Plastic has become a valuable necessity of the contemporary world, yet this resource will soon be the cause of the downfall of our ecosystems.
Leo Baekeland, a U.S. industrial chemist, invented the world’s first synthetic plastic, originally called Bakelite, in 1907. Its invention was revolutionary. It ushered in a new era of affordable and convenient consumer goods, making it possible for the market and its consumers to enjoy products that previously had been inaccessible. Its use has become addictive, as expected of something so simple and convenient, however, its consequences outweigh these satisfactions.
What is plastic pollution?
Plastic pollution is the accumulation of synthetic plastic products in the environment. It has become one of the most pressing environmental issues, as rapidly increasing production and ubiquitous use of disposable plastic products is overwhelming the world’s ability to deal with them. This is getting severe to the point where they are creating various problems for wildlife and their habitats, as well as human populations.
Plastic pollution is more prominent in underdeveloped areas with inefficient or no garbage collecting systems in place. However, this happens all over the globe and the developed world also struggles with properly collecting discarded plastics and several countries have low recycling rates.
Single-use plastics account for 40 percent of the plastic produced every year. Many of these products, such as plastic bags, disposable utensils, and food wrappers, have a lifespan of mere minutes to hours, yet their existence remains in the environment for hundreds of years. These one-time used products can easily be replaced with more sustainable options. A change in something that seems so minor can already eliminate such a large percentage of plastic waste.
Over 8 million tons of plastic end up in our oceans every year and makeup 80% of all marine debris. These items are polluting and poisoning ocean waters and threatening the lives of our marine wildlife.
Plastics are carried and flown through water systems such as rivers which then drain into the ocean. They then get broken down into smaller pieces, called microplastics, and get ingested by fish and other marine life. As a result, the toxins from the plastics enter the food chain and pose a threat to human health. For the pieces that don’t get broken down, many animals get entangled in and starve to death. Seals, turtles, and other animals often get strangled by abandoned fishing gear or discarded six-pack rings.
But it’s not too late, here are a few things you can do to help:
- Reduce your use of single-use, disposable plastics.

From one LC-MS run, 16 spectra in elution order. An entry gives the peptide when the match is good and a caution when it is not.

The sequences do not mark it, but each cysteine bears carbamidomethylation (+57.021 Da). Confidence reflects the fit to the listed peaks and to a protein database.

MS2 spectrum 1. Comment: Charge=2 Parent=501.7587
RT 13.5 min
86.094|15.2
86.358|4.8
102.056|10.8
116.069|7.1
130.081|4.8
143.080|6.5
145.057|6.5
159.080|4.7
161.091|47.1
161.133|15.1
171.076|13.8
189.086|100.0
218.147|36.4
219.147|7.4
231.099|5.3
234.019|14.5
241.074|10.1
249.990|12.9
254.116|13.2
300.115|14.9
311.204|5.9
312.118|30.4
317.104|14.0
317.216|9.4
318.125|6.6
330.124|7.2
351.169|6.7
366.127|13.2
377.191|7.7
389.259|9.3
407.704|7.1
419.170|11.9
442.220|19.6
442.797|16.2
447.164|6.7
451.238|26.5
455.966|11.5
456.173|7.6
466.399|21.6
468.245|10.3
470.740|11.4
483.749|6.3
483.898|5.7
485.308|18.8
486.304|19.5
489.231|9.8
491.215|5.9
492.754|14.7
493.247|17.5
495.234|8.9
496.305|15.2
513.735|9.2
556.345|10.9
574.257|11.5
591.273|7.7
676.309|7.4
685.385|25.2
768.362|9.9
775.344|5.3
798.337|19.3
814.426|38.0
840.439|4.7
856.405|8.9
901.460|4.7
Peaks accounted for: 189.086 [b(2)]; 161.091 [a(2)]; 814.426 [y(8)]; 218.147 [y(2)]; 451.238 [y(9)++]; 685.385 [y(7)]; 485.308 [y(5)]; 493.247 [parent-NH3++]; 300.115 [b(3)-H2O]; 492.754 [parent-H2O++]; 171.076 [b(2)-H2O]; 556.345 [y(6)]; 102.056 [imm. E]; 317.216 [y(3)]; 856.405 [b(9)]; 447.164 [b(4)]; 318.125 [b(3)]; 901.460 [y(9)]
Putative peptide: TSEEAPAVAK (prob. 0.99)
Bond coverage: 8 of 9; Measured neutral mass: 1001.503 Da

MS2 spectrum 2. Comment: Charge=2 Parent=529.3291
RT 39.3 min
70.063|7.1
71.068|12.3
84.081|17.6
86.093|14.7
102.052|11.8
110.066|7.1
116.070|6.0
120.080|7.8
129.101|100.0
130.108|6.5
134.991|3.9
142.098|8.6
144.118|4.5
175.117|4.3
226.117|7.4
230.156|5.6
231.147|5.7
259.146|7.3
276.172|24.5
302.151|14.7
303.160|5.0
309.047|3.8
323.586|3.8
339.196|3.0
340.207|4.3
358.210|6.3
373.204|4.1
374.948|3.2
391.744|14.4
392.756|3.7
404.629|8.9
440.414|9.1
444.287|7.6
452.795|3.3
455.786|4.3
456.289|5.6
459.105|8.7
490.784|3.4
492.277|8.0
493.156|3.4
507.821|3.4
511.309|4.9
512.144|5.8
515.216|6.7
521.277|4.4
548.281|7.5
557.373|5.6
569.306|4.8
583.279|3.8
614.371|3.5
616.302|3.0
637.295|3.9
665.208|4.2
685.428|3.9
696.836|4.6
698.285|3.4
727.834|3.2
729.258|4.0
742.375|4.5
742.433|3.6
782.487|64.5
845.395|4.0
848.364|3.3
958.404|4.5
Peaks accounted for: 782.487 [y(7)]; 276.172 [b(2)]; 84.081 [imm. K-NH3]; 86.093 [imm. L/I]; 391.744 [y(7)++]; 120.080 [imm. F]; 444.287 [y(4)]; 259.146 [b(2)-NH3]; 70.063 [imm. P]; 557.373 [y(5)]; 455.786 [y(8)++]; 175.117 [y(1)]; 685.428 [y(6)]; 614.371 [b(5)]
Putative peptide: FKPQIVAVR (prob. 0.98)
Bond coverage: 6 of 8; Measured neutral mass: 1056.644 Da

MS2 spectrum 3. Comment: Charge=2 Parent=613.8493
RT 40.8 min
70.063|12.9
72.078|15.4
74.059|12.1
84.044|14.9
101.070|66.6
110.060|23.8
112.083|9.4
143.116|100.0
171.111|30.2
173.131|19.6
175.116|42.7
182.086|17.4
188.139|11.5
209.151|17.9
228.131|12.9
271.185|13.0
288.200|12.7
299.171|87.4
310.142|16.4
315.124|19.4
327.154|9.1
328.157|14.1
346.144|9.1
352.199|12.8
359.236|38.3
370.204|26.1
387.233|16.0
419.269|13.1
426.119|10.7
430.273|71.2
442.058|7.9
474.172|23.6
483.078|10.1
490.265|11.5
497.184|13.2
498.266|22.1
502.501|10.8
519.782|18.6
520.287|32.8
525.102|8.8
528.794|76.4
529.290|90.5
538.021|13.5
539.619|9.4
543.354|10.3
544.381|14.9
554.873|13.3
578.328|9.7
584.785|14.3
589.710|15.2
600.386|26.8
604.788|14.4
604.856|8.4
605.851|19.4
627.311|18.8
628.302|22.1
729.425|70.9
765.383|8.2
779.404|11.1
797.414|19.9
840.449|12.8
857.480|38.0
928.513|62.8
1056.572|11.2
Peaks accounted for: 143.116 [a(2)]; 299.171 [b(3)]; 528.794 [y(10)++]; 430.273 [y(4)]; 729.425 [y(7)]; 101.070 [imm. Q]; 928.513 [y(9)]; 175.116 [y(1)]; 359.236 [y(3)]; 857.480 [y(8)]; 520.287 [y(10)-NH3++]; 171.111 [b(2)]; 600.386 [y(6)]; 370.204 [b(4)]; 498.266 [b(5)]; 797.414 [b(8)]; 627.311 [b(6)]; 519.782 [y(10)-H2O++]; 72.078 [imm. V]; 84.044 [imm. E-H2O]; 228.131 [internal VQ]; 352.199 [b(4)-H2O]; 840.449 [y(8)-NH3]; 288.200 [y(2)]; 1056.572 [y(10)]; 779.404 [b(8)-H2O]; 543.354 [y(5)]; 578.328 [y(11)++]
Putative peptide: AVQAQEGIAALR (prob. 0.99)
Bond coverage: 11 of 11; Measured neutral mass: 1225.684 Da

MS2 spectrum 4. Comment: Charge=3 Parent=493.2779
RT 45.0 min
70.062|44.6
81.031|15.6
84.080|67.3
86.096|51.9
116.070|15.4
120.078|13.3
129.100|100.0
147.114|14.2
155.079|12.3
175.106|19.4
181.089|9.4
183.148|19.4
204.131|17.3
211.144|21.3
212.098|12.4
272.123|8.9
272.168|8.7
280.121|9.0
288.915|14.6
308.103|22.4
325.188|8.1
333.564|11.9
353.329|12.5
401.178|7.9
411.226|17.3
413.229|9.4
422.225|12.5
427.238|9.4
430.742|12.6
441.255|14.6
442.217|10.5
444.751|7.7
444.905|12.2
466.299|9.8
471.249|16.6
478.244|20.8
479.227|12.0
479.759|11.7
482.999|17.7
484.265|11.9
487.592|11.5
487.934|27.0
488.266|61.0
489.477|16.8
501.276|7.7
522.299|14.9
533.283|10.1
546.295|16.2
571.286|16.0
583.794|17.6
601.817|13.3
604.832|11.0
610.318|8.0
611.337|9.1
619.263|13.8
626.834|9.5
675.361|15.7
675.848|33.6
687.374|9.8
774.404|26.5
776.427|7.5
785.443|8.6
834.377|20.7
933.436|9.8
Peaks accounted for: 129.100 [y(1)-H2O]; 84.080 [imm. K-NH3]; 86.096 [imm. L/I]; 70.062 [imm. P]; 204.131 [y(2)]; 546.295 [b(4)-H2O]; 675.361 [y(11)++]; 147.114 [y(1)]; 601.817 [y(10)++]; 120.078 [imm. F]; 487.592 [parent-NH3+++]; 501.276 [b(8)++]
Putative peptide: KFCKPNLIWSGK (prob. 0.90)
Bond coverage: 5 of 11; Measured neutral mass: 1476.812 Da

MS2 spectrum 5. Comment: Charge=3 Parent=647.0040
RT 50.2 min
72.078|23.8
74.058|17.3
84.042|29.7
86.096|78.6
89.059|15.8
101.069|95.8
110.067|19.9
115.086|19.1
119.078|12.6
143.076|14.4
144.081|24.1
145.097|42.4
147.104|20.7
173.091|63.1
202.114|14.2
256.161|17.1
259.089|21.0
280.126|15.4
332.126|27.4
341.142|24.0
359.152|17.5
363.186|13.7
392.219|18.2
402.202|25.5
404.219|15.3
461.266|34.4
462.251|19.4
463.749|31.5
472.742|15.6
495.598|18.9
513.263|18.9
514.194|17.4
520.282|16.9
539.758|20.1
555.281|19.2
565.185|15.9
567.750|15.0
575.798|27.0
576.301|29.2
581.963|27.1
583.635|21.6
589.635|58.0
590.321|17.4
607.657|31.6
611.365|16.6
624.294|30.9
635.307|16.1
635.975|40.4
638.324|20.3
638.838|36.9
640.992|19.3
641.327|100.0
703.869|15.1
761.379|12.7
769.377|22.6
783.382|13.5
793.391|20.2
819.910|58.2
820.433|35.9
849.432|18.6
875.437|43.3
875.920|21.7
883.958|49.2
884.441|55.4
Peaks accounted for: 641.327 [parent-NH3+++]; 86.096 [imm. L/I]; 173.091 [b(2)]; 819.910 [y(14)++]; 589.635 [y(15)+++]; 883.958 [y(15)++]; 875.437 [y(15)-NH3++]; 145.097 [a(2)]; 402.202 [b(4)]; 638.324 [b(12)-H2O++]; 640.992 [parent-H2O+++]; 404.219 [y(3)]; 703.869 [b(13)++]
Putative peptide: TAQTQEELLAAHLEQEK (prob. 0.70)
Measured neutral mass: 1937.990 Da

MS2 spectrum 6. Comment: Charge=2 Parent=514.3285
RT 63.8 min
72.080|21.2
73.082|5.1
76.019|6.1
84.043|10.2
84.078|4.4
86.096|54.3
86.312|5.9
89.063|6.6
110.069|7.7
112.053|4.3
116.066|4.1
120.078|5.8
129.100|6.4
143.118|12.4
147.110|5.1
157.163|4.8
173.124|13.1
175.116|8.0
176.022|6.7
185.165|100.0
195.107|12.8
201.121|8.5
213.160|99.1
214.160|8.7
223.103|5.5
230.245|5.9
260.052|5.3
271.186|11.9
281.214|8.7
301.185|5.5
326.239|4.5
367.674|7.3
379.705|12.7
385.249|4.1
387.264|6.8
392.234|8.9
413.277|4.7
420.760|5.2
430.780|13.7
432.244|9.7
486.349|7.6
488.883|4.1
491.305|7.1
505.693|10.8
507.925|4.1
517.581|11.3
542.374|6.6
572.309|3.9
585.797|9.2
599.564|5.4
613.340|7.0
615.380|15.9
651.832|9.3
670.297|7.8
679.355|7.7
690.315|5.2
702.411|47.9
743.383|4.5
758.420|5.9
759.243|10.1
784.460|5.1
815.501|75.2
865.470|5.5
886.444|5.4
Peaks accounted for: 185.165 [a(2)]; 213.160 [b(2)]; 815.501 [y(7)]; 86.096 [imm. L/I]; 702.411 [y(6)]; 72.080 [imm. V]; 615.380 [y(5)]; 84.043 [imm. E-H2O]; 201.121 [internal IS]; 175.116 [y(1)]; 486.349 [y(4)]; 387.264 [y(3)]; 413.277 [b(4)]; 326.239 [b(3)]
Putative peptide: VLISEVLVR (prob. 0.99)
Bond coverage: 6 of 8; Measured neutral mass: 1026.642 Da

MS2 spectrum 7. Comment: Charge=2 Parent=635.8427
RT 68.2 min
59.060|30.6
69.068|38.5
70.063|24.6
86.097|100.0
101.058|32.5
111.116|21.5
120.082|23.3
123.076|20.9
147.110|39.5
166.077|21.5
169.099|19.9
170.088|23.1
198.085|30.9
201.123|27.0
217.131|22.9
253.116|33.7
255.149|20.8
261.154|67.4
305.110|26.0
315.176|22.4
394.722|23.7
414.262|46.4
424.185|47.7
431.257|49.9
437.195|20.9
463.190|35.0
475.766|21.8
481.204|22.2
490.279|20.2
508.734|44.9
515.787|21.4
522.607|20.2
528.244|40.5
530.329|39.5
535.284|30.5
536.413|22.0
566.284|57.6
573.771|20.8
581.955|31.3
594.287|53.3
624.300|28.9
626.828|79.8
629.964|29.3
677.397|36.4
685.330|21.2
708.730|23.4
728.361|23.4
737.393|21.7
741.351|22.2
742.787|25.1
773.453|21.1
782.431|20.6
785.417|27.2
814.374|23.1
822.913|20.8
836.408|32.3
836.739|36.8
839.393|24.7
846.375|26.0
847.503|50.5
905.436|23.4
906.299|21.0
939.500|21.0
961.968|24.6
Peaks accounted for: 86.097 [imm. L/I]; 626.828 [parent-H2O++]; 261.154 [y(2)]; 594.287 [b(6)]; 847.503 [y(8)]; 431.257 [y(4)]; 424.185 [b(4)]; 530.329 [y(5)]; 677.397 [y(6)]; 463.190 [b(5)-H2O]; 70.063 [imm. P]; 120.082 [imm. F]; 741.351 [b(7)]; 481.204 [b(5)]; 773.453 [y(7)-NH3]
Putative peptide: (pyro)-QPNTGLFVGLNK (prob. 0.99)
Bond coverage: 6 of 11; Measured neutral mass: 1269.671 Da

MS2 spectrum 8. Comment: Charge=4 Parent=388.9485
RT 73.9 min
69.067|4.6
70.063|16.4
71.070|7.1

When going out to eat or when ordering food, avoid the consumption of single-use plastics by rejecting plastic utensils, straws, wrappings, and plastic bags. When hosting parties and other events, lay off purchasing plastic utensils, cups, and plates.
- Stop buying water
Nearly 20 billion plastic bottles are discarded every year. While it may seem fine to many since they can be recycled, a majority of them are not recycled properly or at all. A better alternative is to use a sustainable and reusable bottle.
- Shop smart
When buying products you tend to use often, consider buying in bulk. Think about the product-to-packaging ratio of these items. Buying a bigger container uses less plastic compared to several small ones and buying in bulk often saves you some money. When checking out, bring a reusable bag instead of purchasing and using plastic bags.
- Participate in or organize a beach cleanup
This is one of the most direct and rewarding ways to contribute to the fight against ocean plastic pollution. By doing this, you are helping remove plastics from the ocean and spreading awareness about plastic pollution.
- Help support organizations with missions directed towards solving plastic pollution
There are a number of non-profit organizations working to reduce and eliminate ocean plastic pollution including the Surfrider Foundation, The Ocean Cleanup, Ocean Conservancy, and many others! These organizations rely on donations to continue their work, and even small donations can make a big difference. However, if you are not able to donate to an organization, there are still other ways to support them, such as spreading awareness about their work and mission.
Do your part in helping save the earth today!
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Nathalie Leung is an outstanding freshman at the prestigious Harvard Westlake High School living in Los Angeles, California. Her passion in research, learning, and sharing knowledge has led her to pursuing journalism and writing with The Teen Pop Magazine.